As a department leader, I insist that every period of teaching starts with a prayer. About three years ago I began to question why I insisted upon this. Is it acceptable to say prayers just for the sake of it? When a teacher says a Hail Mary at the start of every lesson, what impact does it have on the spirituality of our students? Very little I suspect. Prayer at the start of a lesson should be a positive experience for our learners, should be linked to lesson themes and objectives and could encourage students to pray more in their lives. Prayer needs to be a positive experience for both the teacher and the student. When we asked students and RE staff about their praying habits, most said that they couldn’t recall the prayers that were said at the start of lessons and that they had been said simply because it had become a matter of routine.
I began by asking students about times when they have prayed. The results were varied, it was clear that some element of prayer did exist in their lives. Responses were mainly; I pray when I go to church, or, I pray when someone is sick or when bad things happen. When asked if prayers continued when they had received what they had prayed for, students were a little evasive. On the whole, children said that they simply did not pray. I decided to think about prayer from the perspective of a 14-year-old student and began to think about the picture that I have of their lives. I could never imagine the level of stress that these students have in their daily lives. Many live in broken homes, some having no male role model or father figure.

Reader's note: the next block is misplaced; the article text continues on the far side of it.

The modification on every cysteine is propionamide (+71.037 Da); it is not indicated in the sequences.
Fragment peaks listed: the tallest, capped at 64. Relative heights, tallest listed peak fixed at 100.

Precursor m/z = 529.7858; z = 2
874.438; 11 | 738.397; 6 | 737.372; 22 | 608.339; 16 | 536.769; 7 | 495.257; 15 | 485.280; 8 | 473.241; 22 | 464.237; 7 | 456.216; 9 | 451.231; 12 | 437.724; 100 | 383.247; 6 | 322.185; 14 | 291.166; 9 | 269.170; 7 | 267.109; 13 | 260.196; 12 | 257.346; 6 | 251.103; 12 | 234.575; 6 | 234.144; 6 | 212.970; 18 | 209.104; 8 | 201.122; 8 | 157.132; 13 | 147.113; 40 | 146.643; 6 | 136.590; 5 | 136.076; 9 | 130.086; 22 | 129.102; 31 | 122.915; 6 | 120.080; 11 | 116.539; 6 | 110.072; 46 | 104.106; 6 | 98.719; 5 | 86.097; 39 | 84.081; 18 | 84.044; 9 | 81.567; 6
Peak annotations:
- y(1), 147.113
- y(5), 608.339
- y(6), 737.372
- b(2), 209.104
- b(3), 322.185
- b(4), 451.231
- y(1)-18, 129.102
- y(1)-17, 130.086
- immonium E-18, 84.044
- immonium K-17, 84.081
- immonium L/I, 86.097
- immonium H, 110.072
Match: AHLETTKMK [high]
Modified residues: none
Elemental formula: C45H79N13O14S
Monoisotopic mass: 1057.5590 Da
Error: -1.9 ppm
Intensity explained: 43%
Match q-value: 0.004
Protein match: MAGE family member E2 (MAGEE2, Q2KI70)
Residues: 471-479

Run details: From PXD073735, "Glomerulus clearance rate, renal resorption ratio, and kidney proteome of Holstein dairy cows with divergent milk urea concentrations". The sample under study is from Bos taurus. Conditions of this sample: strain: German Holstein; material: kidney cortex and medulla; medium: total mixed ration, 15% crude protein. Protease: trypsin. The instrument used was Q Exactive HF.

Some are expected to fulfil adult roles and behave in adult ways at a young age. Unfortunately, some have been brought up in deprived areas with experiences of social problems. Some students, from affluent areas, have lived in homes with parents who have very intense careers and the typical idea of the nuclear family is certainly one that most of our students would not be able to comprehend. Some are brought up as Catholics, but are not taken to church or supported in their faith by their parents. Their parents were brought up in a similar way. Children’s lives are more varied today, as are their experiences and the consistency of these experiences. Having thought about their lives in more depth I went back to a selection of children and asked them about times when they are quiet, times when they reflected and probed for information about times in their lives when they obviously do pray, but they don’t understand this as being actual prayer. Their responses have led me to believe that it is not the children who have abandoned prayer rather it is adults who have misinterpreted their needs. Typical responses were: